Cheers for that, I'll find out how rare/common they are over here.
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Old Friday 4th June 2004, 19:57   #14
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Quote:
Originally Posted by CJW
It's the first one I've ever seen. It was passed to me today for ID and I thought, "hmm looks a bit odd, I'll ask me old mucker, Harry".
Cheers for that, I'll find out how rare/common they are over here.
Hi Chris,
I don't think anyone knows just how common or rare most Shieldbug species are, there are so few recorders, if you have the data, i.e. locality, grid Ref, date of capture, collectors name, and how it was obtained, could you let me have it, and I will pass the info on to the National Recorder. There are no Provisional Atlas's or even any recent published data on distribution.

Harry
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Old Friday 4th June 2004, 20:00   #15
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Cracking insect Chris. Shield bugs definitely register highly on the cool-insect-ometer.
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Old Friday 4th June 2004, 20:35   #16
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Quote:
Originally Posted by CJW
It's the first one I've ever seen. It was passed to me today for ID and I thought, "hmm looks a bit odd, I'll ask me old mucker, Harry".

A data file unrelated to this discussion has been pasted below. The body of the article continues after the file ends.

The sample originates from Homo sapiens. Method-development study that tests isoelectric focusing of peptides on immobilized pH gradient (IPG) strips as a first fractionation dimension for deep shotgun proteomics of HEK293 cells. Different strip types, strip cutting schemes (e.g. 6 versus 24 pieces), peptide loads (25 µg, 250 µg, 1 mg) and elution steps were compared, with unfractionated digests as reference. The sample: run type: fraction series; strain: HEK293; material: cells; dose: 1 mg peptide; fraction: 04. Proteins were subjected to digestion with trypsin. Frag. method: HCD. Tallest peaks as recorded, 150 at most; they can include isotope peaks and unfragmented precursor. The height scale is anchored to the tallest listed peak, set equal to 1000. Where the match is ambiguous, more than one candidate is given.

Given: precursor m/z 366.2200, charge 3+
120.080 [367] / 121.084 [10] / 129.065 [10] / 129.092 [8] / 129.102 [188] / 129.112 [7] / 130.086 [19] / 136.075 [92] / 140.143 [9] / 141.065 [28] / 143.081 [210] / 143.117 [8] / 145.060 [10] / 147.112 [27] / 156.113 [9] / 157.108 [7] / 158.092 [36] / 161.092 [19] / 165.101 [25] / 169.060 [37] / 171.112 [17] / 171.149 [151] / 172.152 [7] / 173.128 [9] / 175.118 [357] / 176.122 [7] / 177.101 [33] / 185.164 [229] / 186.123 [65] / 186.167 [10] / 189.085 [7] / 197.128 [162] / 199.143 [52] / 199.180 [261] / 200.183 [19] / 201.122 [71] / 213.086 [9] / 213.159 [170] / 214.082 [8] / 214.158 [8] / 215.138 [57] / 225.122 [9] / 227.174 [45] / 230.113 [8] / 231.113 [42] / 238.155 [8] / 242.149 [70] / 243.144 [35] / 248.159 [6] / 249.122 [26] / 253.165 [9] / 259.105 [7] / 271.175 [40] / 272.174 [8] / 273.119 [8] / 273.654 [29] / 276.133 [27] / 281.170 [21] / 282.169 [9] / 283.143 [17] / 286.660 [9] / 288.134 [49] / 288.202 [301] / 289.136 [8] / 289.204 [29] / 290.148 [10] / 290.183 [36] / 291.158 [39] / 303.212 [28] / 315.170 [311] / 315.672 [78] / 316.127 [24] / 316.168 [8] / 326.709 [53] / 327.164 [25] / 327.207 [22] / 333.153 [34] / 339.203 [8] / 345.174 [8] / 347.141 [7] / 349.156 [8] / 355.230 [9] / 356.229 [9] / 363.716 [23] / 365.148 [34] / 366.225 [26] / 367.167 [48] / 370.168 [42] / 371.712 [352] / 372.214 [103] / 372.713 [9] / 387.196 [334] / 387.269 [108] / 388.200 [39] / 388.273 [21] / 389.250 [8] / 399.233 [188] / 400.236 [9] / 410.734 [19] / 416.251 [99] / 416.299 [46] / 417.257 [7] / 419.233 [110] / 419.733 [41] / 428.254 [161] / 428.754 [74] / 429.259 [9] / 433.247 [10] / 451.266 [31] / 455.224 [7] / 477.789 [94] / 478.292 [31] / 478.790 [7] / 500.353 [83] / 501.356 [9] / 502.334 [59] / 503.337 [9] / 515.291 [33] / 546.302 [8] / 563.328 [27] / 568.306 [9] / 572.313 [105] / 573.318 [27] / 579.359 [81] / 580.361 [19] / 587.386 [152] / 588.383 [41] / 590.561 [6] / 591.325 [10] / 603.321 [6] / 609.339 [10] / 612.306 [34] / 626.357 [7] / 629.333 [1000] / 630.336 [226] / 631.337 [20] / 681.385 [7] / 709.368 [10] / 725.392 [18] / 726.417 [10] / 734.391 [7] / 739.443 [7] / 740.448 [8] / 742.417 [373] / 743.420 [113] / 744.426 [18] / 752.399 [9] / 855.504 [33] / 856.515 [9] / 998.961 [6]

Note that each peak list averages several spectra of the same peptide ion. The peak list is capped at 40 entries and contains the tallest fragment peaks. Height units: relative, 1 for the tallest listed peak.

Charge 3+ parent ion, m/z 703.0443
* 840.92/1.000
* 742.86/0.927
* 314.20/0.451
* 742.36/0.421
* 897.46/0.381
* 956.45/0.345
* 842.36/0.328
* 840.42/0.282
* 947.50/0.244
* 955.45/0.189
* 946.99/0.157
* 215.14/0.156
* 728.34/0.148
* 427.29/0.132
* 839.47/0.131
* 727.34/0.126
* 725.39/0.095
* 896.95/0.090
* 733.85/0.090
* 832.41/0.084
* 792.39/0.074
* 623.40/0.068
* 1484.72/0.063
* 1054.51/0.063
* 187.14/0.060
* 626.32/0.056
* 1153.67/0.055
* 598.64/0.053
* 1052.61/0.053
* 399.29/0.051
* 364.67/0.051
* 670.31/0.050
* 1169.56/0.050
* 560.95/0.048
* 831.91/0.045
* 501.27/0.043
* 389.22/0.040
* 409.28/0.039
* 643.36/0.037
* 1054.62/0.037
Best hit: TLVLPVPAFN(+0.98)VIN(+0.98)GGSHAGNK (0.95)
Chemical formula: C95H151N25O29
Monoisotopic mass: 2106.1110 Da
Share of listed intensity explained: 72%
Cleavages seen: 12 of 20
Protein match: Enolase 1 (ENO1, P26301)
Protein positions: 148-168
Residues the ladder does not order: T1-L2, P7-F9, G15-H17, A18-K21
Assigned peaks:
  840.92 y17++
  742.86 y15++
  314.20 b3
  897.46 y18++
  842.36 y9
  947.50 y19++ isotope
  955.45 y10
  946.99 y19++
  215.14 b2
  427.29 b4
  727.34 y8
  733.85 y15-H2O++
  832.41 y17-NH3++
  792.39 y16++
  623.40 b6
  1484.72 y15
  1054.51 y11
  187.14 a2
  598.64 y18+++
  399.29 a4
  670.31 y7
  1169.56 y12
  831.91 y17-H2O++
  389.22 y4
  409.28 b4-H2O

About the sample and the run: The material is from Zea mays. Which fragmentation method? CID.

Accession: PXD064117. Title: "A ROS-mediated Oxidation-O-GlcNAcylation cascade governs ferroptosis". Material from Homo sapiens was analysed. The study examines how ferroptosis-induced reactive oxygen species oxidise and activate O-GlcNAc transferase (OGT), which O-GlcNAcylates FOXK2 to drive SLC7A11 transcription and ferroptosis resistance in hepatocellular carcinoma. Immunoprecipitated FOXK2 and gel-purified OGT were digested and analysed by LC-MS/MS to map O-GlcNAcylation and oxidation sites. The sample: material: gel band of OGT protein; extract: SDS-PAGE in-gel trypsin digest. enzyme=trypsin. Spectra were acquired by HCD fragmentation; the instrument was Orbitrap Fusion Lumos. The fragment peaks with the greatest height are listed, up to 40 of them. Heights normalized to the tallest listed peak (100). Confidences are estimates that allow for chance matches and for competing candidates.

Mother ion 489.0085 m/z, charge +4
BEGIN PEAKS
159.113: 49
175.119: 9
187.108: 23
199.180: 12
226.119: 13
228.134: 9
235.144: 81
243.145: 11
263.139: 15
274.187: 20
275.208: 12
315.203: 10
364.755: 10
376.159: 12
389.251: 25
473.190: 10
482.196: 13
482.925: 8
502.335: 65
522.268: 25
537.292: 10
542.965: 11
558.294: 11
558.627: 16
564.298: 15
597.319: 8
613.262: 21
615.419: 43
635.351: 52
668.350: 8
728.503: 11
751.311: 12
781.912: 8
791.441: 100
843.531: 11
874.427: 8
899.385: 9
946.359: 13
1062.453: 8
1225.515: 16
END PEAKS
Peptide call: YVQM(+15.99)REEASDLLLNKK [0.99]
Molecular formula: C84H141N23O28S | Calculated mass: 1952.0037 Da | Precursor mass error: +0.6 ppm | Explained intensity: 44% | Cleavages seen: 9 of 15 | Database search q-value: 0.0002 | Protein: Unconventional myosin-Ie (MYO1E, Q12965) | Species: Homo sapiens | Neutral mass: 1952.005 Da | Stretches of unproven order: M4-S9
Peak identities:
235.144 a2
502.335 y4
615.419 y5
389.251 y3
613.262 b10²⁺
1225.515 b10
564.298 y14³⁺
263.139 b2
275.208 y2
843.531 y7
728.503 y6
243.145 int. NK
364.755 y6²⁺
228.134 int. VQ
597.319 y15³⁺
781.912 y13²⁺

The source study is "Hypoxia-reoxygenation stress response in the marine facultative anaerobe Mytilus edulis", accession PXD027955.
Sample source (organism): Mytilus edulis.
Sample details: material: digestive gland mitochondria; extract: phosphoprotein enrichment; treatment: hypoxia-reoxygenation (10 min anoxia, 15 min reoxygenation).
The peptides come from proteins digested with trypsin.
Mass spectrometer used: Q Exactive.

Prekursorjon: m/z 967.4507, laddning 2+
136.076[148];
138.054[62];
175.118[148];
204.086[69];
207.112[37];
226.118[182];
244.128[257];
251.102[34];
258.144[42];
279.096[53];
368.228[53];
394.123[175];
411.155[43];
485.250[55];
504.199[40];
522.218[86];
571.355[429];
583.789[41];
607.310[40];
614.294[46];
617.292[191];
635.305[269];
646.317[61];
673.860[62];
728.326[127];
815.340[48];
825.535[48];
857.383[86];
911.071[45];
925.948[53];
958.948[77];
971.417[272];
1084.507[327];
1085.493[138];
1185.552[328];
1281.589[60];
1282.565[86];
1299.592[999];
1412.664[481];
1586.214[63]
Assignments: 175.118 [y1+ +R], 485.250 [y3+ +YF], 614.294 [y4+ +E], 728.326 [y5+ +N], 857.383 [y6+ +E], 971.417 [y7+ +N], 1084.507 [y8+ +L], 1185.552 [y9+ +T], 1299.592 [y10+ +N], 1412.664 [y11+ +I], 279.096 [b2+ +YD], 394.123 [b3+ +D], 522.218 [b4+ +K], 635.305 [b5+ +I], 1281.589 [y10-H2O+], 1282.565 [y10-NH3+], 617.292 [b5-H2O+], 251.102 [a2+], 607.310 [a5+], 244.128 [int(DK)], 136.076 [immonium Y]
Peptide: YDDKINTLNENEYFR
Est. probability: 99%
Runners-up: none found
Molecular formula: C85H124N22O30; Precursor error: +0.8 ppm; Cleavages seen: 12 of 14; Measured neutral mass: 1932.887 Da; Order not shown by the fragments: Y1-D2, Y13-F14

Cheers for that, I'll find out how rare/common they are over here.
Hi again chris,
I have Emailed the National recorder asking him if he can supply me with any information of any known previous records from the IoM. You never know you may have a new Isle of Man record there. I'll keep you posted.

Harry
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Old Friday 4th June 2004, 20:43   #17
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Right Harry, I'm going to start photographing these beast left right and centre.

There seems to be masses of them this year, though its probably only a couple of species. going to be masses of Ladybirds as well, not like in 1976, but it looks its going to be dripping with them soon.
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Old Friday 4th June 2004, 20:48   #18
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Quote:
Originally Posted by Angus T
Right Harry, I'm going to start photographing these beast left right and centre.

There seems to be masses of them this year, though its probably only a couple of species. going to be masses of Ladybirds as well, not like in 1976, but it looks its going to be dripping with them soon.
Hi Angus,
It would be well worth doing and I am willing to ID the Shieldbugs for you, however, all the other species are strangers to me. Records from the Emerald Isle are few and far between. It's quite possible you will turn up something not only new to your County, but also your Country. I cannot understand why so few people record them.

Harry

Last edited by harry eales : Friday 4th June 2004 at 21:58. Reason: mi usual spellin errors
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Old Friday 4th June 2004, 21:44   #19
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Shieldbugs.